Why don't more coaches do it this way?

To honor both the ICF's emphasis on articulating the client's goals early and the IAC's emphasis on relationship building first,  clarification of goals second, requires tremendous finesse. That's what makes it masterful.

New coaches who study the IAC approach, may be hampered by the language of the Masteries, because they are written for coaches who understand the nuances of coaching. While the ICF approach, when studied by newbies, may result in stilted and shallow coaching sessions, unless instructors guide students toward the masterful use of the ICF's Competencies.

Takeaways:

  1. Sometimes clients know exactly what they want, but not always.
  2. All clients need a trusted environment before they will share their cherished dreams with us.
  3. Masterful coaches can establish trust while creating tremendous clarity, but it requires finesse.

If you'd like to coach with the finesse of a master, you might want to join the following program. Advanced placement is available for coaches who qualify. Learn more below...

Get Certified Positive Psychology Coach Fact Sheet

Topics: life coach, ICF, Certified Positive Psychology Coach, IAC

ICF Master Certified Coach: Join Me on the Journey

Posted by Julia Stewart

Master Certified Coach

The ICF's Master Certified Coach (MCC) is generally considered the ultimate in coach certifications. And since I run School of Coaching Mastery, it seems fitting that I have that credential. For the nearly fifteen years that I've been coaching, though, I really didn't need it. Here's a short history of coach certifications and why the ICF's is more important than ever.

Way back in the beginning, when Thomas Leonard started the IAC (called the International Association of Certified Coaches, or IACC, back then), I was only interested in getting that credential. Despite Thomas' passing in 2003, the IAC did certify coaches and I got to be among the first certifiers (via CoachVille) and was eventually given the title of Lead Certifier for the Thomas Leonard Coaching School, where we certified most IAC-CCs from 2003 through 2005, until the IAC split from CoachVille. But after that split, IAC certification gradually slowed to a trickle. Without Thomas in the lead, the IAC just didn't have the visibility it needed to fulfill its promise.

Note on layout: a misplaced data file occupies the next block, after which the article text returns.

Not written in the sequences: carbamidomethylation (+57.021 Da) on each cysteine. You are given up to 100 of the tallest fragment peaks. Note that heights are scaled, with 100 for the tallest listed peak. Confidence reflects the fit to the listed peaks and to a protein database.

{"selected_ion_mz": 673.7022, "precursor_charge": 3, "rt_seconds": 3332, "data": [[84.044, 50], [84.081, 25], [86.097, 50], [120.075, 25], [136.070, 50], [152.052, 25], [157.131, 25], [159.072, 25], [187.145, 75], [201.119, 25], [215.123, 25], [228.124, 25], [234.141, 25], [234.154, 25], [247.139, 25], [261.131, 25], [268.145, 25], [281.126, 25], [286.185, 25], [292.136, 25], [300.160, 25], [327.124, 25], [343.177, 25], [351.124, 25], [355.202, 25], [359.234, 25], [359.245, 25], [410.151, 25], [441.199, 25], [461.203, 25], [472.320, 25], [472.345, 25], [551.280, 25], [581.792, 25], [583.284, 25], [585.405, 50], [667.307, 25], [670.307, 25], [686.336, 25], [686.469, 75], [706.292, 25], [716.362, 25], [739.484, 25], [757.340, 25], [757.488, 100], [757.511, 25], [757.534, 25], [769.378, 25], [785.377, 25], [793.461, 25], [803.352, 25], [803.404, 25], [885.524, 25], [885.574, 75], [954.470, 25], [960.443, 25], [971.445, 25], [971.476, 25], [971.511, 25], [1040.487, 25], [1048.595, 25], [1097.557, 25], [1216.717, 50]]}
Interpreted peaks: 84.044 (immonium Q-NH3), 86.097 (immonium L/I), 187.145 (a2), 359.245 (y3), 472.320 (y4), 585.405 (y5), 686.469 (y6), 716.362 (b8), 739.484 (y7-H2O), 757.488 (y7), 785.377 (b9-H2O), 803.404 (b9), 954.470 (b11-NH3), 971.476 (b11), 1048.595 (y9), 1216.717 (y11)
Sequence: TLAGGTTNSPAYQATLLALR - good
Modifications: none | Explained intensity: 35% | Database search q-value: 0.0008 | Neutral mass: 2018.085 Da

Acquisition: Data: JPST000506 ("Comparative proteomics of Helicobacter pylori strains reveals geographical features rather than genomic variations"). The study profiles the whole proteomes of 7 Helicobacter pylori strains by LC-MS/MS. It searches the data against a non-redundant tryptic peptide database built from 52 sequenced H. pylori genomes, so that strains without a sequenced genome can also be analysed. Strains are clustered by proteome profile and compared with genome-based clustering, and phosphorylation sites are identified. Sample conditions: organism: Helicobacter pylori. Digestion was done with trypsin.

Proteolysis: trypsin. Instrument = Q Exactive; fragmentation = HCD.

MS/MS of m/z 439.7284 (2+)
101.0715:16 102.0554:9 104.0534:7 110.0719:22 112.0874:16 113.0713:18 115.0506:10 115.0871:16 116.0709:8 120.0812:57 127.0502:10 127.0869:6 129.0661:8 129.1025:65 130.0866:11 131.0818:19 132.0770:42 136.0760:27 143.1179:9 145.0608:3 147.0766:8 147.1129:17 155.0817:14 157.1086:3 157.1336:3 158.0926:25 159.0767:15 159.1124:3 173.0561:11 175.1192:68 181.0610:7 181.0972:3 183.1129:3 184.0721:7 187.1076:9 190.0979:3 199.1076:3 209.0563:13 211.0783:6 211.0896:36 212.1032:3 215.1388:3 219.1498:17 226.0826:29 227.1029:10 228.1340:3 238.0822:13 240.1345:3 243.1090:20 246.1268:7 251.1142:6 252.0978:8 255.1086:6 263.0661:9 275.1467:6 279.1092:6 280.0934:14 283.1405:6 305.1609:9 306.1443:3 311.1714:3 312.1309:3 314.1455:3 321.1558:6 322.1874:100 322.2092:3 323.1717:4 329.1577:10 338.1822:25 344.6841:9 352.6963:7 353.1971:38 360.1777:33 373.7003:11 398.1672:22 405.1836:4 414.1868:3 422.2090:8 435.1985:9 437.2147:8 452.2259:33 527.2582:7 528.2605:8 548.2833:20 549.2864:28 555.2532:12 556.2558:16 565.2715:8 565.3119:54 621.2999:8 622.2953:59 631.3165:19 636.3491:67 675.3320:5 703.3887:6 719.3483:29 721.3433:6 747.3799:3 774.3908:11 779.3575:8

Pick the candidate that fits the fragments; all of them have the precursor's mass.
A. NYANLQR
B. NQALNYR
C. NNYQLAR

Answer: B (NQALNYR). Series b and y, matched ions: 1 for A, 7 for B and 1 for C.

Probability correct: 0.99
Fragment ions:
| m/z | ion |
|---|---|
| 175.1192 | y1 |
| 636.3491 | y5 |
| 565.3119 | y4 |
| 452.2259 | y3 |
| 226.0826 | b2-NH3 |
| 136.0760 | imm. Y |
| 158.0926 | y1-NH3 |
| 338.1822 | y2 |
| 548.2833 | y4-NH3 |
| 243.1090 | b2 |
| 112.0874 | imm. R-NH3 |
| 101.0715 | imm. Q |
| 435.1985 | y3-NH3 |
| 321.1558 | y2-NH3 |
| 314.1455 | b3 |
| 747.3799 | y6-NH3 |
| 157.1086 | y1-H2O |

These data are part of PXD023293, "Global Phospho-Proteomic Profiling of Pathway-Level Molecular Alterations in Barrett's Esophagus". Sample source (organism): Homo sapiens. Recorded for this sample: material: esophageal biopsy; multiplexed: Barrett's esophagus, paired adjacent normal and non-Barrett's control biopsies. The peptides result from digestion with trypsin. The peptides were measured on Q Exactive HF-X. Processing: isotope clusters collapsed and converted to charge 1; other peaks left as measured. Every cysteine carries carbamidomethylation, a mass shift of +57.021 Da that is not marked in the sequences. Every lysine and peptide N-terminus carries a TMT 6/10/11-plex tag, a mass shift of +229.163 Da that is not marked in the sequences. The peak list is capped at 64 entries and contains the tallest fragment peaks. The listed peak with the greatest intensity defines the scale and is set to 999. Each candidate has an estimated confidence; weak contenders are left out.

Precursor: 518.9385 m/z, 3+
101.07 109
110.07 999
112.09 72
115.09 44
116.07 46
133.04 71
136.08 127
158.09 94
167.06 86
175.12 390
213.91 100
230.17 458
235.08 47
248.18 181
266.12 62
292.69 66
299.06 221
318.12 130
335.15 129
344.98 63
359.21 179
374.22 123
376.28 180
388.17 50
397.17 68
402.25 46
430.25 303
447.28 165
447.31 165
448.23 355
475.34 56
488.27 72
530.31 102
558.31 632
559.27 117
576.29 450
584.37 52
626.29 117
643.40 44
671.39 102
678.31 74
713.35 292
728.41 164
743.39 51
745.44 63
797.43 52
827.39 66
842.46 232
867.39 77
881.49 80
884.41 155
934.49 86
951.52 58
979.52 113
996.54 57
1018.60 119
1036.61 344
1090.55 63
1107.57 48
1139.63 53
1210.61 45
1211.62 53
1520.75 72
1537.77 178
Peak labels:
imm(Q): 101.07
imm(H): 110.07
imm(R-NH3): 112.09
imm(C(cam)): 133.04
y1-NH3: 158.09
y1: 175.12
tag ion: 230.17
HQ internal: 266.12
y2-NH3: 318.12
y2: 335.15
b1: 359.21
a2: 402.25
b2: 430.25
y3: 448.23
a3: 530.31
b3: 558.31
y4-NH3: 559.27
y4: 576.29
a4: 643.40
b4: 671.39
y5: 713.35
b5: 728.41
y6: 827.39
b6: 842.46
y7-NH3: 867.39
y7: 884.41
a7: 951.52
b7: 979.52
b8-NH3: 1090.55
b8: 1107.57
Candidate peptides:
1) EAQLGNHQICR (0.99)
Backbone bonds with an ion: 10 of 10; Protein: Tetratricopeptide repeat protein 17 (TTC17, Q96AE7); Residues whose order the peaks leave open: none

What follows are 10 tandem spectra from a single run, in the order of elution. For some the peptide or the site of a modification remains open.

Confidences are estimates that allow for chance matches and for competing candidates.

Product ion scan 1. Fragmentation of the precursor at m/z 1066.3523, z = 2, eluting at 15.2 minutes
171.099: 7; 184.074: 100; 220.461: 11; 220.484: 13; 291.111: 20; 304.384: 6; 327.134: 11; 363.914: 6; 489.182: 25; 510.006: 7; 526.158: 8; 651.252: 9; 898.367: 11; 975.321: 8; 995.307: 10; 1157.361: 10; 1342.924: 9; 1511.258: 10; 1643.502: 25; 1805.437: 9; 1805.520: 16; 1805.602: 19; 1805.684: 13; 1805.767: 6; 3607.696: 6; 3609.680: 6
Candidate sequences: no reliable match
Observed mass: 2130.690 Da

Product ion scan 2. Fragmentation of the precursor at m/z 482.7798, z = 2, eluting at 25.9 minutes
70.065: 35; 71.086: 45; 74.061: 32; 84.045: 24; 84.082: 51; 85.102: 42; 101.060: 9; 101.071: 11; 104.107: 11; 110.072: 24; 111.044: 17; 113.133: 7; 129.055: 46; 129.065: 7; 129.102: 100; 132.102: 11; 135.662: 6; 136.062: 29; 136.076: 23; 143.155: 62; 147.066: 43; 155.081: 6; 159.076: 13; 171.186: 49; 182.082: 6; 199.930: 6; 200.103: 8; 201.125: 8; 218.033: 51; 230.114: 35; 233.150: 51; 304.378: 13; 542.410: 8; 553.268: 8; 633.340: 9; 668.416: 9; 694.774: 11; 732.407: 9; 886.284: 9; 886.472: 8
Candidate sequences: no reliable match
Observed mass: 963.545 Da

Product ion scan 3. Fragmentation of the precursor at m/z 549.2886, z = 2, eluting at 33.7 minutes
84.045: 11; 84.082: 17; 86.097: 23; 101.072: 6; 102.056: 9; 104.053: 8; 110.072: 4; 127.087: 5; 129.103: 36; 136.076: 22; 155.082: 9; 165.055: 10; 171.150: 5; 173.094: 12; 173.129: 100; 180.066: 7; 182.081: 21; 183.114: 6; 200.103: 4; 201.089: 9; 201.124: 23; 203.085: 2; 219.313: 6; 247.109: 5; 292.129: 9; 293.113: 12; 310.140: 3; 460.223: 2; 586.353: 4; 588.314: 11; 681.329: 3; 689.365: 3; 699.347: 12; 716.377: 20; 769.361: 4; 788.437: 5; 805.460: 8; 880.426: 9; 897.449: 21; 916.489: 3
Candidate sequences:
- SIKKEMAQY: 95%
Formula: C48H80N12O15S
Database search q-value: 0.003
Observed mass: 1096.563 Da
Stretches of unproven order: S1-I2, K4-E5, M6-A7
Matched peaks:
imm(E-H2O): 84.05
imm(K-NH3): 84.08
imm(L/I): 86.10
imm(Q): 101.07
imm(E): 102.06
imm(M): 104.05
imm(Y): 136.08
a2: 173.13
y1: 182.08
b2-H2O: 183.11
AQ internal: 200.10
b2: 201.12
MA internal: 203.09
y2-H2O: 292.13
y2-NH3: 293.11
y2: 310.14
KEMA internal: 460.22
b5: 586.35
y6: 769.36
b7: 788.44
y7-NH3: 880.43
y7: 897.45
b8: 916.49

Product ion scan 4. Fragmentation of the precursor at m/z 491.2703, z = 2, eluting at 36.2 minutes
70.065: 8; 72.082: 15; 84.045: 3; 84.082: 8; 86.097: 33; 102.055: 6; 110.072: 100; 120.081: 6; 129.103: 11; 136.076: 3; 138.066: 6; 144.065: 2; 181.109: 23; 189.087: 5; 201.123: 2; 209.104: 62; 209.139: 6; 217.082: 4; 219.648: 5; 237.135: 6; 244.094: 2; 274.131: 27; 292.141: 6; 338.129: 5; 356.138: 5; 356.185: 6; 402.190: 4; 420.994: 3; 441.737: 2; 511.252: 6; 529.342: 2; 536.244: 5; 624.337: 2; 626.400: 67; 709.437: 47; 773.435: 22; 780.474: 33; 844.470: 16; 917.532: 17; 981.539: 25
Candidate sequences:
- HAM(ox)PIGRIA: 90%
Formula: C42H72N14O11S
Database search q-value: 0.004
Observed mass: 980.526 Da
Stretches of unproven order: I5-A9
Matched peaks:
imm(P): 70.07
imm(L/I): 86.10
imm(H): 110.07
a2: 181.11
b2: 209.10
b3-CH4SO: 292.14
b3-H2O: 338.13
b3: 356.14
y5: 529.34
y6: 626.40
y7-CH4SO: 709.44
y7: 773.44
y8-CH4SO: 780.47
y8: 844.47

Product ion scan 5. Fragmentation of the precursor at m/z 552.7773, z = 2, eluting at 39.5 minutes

Of course, the ICF was founded by the same Thomas Leonard years earlier (1995, making it a ripe old 20 years, now). Its certifications (ACC, PCC, and MCC) required way more hoops to jump through, including training hours, mentor coaching, coaching hours, etc., but it already had a powerful toe-hold by the time the upstart IAC came around and the IAC never slowed it down.

I think the competition actually has been good for everyone; the ICF has now made some important improvements to their certification process, so it's more respectable than ever. And although other not-for-profit coach certifiers have come around, such as the Center for Credentialing and Education, with its Board Certified Coach credential, the ICF is still the leader in coaching certifications.

In the meantime, the IAC seems to be licensing schools more than it's certifying coaches. Just today, their newsletter, the IAC Voice, mentioned three new school applications and one new certified coach. That's been par for the course for several years now and it's an unworkable business model. If the IAC licenses more schools to teach its Masteries each year than it certifies coaches, that means, on average, each of those schools has a chance to graduate one fraction of a certified coach per year. See what I mean? Why bother?

School of Coaching Mastery was the first school to be licensed by the IAC worldwide, but with so few coaches interested in IAC certification and even fewer succeeding at getting certified by the IAC, it has started to feel a little like false advertising to call ourselves IAC Licensees, because our students just aren't getting certified by the IAC, anymore (so I'm thinking about dropping our IAC license next year).

Our students are getting certified by the ICF, however.

That brings me back to my MCC journey. Although I've had the IAC's master-level certification for years, now that I have an ICF-approved coach training program, the ICF wants me to get certified by them.

More importantly, after all these years, I feel like I really want this credential. So I'm on my way and using my love of learning to dive deep into the ICF approach to masterful coaching.